Perhaps the best views of the city as a whole can be obtained by going over one of the bridges across the Tajo and driving or walking up the hills opposite, where there are many former estates of the Toledo aristocracy which have now been converted into hotels – the Parador is up here. The views of the city, especially at dawn and sunset, are totally breathtaking.
Other Attractions in Castilla La Mancha
Cuenca: The 2nd most visited town in Castilla La Mancha has a well-preserved, picturesque centre, with an imposing Gothic cathedral, but is most famous for its incredible ‘hanging houses’, clinging precariously to cliffs 200m above the junction of two river canyons. Cuenca, unlike much of the region, is close to lush, green forests and impressive mountain peaks but now also attracts many visitors who have read about the city in the final chapters of CJ Sansom’s best seller, ‘Winter in Madrid’.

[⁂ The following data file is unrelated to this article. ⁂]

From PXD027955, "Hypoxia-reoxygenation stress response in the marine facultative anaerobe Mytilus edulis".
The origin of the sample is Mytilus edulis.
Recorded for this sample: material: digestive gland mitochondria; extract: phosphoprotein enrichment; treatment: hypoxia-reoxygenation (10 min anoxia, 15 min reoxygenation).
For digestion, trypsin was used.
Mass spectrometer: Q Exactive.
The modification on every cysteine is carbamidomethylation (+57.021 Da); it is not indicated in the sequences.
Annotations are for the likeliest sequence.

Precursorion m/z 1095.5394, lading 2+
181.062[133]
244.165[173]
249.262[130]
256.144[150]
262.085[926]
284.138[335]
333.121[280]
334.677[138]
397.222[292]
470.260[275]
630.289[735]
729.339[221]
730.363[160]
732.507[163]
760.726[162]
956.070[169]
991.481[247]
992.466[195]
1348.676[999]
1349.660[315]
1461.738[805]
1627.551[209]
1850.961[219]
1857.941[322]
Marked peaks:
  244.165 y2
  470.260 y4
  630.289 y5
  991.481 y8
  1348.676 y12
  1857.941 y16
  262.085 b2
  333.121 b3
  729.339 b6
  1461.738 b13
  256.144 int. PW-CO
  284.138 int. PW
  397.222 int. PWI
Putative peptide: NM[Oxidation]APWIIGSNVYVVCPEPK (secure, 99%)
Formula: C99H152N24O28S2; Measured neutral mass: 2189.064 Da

Consuegra: Don Quijote aficionados can still find the ‘giants’ he went into battle against by visiting the windmills at Conseguera and also visit Dulcinea’s house at Toboso. Cervantes’ own home is well-preserved in the village of Esquivias.
Guadalajara: A historic city with fine Moorish walls and a surviving bridge across the river Henares, a Mudejar style church and a fifteenth century palace.
When to Visit Castilla La Mancha
Climate: The region experiences a predominantly Mediterranean climate, but also has some Continental aspects. The further south you go in the Meseta, then the longer the summers and the warmer the winters become. The mountain areas often experience a high rainfall – with snow at the highest altitudes – whereas in the central areas there is generally only between 300mm and 400mm annually.